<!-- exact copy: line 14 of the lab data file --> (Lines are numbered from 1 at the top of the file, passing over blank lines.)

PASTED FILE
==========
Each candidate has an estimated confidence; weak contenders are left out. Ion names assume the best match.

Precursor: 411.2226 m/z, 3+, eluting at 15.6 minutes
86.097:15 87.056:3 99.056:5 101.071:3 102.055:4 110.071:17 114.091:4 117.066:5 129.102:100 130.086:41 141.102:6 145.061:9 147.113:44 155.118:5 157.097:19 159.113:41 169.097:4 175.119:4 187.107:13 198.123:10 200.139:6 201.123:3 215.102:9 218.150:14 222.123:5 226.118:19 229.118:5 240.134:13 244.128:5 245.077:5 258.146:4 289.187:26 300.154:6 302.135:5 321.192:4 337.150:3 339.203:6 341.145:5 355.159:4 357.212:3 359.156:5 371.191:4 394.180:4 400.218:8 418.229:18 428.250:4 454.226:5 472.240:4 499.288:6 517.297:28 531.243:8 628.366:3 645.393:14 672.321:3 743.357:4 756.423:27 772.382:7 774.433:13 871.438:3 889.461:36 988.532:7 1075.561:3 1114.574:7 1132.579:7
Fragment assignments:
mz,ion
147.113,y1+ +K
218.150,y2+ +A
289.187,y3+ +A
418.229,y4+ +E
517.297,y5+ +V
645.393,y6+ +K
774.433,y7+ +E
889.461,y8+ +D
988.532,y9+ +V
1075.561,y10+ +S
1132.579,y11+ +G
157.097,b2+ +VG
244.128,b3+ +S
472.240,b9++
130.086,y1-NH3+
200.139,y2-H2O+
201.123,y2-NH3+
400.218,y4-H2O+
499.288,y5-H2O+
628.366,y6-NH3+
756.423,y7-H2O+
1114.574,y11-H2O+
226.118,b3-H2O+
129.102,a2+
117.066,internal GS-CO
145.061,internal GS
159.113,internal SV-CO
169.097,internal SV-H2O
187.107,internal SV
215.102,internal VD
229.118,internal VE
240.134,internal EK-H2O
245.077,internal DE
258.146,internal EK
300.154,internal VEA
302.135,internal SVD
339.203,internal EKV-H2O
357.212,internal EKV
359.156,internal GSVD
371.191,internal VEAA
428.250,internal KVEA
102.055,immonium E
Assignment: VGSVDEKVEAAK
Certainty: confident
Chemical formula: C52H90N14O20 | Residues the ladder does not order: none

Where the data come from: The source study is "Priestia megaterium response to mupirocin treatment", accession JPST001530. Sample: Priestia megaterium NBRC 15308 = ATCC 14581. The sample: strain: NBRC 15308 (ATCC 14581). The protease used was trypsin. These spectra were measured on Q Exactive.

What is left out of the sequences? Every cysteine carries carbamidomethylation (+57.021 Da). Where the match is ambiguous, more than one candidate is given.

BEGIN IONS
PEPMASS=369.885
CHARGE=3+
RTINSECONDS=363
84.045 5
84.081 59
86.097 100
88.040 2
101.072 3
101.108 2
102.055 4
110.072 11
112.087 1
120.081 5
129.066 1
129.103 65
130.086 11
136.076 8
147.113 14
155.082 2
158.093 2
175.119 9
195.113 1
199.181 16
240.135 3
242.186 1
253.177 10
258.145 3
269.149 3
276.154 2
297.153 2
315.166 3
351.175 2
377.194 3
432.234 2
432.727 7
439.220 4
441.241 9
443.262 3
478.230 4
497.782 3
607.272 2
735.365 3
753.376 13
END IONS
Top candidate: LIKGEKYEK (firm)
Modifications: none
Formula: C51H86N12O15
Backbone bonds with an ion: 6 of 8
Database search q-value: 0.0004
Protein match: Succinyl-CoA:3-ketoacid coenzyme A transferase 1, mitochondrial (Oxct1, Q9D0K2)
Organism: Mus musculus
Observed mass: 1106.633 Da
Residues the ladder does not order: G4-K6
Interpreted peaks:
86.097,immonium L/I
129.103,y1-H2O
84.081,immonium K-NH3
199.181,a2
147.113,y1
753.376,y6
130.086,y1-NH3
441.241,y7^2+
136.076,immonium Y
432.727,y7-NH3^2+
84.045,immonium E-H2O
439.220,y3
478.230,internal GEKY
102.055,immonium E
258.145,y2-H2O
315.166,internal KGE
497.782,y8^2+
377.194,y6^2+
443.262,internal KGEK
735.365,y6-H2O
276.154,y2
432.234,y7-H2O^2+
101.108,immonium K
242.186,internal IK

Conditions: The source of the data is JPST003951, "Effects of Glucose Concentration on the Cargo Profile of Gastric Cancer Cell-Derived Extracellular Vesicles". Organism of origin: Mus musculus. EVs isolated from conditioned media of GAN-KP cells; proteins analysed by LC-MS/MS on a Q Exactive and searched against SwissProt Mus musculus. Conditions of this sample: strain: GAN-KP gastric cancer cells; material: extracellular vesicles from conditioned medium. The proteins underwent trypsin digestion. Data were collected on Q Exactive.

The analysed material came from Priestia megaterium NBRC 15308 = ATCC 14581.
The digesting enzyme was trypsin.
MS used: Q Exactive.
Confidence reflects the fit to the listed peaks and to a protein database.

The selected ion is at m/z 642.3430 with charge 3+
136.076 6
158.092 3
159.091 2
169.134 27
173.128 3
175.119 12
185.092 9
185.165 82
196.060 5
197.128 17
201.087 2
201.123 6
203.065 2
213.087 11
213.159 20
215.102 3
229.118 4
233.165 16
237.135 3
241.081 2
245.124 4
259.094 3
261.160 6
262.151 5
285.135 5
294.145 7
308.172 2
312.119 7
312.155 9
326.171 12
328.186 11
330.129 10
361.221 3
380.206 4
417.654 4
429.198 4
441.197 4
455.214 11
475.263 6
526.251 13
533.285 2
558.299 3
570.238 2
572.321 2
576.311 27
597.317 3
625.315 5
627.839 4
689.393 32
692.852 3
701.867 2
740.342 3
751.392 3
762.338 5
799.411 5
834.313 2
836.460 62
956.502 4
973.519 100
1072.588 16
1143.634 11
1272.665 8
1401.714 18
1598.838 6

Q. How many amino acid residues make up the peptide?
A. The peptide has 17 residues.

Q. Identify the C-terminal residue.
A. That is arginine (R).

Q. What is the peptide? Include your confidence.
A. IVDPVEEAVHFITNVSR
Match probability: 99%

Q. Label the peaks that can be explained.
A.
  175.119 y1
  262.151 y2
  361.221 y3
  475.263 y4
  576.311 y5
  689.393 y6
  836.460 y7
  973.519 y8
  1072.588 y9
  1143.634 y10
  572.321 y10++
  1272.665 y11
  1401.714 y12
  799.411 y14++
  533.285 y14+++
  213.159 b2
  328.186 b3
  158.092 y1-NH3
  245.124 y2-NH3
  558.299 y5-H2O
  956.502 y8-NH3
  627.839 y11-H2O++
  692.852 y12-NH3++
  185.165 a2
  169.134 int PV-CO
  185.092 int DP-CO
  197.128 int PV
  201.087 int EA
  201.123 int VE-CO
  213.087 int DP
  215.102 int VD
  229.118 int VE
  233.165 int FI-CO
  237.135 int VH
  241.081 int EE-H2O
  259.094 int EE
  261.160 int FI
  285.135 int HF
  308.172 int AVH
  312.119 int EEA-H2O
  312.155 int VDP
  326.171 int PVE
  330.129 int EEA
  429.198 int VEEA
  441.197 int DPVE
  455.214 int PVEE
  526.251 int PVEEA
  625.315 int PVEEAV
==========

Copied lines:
988.532,y9+ +V